"Welcome back, Mr. Potter, welcome back."
   Harry didn't know what to say. Everyone was looking at him. The old woman with the pipe was puffing on it without realizing it had gone out. Hagrid was beaming.
   Then there was a great scraping of chairs and the next moment, Harry found himself shaking hands with everyone in the Leaky Cauldron.
   "Doris Crockford, Mr. Potter, can't believe I'm meeting you at last."
   "So proud, Mr. Potter, I'm just so proud."
   "Always wanted to shake your hand –– I'm all of a flutter."
(Harry Potter and the Sorcerer's Stone)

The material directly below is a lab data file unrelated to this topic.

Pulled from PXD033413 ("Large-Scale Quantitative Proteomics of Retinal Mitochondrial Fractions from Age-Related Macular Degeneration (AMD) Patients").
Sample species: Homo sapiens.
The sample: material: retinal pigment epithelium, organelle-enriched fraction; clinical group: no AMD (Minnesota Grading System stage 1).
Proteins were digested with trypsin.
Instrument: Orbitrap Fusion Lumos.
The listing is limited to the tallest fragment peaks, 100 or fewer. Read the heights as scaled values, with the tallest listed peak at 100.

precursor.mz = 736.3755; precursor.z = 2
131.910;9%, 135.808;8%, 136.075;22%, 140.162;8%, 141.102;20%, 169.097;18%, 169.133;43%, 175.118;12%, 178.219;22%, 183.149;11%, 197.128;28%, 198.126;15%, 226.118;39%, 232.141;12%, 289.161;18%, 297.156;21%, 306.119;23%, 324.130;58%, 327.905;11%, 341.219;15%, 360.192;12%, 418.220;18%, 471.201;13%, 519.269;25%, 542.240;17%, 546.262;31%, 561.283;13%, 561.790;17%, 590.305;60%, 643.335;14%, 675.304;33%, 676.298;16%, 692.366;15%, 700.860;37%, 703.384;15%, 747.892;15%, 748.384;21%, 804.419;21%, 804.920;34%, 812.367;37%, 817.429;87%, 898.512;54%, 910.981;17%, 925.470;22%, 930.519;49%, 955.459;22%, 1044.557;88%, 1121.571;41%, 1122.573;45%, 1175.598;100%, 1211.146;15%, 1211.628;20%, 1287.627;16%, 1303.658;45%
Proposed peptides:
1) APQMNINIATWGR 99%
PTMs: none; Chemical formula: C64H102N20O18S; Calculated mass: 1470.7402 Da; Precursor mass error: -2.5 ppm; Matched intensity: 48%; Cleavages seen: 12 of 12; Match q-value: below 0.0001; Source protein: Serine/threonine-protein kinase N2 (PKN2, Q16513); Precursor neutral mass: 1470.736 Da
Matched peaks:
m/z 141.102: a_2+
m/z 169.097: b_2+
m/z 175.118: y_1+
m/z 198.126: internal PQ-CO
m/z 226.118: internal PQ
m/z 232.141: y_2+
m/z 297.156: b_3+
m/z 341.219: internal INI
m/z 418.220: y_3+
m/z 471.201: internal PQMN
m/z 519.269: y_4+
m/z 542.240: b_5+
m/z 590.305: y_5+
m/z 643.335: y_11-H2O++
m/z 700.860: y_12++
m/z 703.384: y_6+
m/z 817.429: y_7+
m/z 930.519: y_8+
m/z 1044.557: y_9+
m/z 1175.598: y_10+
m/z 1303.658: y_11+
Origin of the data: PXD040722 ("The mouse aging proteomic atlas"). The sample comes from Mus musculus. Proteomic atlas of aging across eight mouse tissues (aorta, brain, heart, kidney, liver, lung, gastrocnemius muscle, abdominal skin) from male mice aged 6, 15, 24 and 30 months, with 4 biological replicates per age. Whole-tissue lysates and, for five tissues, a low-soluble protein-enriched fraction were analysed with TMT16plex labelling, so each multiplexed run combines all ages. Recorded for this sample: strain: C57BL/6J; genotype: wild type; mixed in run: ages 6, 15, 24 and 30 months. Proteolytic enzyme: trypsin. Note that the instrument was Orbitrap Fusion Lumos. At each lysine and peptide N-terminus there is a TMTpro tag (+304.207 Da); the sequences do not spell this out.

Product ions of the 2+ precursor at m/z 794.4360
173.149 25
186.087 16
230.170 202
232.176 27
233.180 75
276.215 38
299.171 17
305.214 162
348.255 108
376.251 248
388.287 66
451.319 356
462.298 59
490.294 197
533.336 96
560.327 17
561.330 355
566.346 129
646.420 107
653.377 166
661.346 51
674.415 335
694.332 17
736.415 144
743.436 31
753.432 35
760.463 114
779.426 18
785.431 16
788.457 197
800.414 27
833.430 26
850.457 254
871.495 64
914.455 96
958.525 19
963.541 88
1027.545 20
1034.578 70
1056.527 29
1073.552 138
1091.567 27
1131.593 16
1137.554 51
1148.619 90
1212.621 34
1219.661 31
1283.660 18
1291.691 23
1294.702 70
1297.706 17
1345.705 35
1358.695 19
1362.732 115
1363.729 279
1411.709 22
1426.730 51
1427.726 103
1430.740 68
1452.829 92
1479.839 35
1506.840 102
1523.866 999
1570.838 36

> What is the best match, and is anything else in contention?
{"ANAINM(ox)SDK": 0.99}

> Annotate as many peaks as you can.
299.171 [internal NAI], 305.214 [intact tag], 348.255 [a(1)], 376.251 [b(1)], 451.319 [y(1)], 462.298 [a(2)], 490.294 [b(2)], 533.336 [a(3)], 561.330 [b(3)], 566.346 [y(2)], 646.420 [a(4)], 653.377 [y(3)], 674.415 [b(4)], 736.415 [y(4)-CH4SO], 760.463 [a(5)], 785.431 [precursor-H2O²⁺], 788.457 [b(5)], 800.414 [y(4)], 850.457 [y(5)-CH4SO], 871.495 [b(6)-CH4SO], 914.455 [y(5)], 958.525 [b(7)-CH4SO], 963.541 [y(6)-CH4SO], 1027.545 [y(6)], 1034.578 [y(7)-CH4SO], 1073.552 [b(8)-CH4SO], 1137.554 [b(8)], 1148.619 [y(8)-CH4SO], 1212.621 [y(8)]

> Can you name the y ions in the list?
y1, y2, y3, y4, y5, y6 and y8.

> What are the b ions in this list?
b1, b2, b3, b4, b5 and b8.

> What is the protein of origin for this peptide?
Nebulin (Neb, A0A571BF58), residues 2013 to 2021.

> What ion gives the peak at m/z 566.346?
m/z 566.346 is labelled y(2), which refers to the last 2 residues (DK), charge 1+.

There seem to be not a few ‘all of a Noun’ phrases –– all of a dither, all of a heap, all of a jump, all of a muddle. Is ‘all of a’ a kind of determiner?


In these constructions, all is an adverb = “entirely”. The remaining of a Y piece is an ordinary prepositional phrase with adjectival force. The collocation ascribes the condition expressed by the object of of to the noun modified.

So to say “I'm all of a flutter” means “I’m completely in a state of flutter”.

I’ve never encountered the construction without all, but it is closely related to the ‘genitive of quality’, which ascribes a quality rather than a condition—a man of means, a woman of tact. The AmE equivalent employs inI'm all in a flutter/muddle/dither/&c—and this is used without all: She’s always in a muddle about something.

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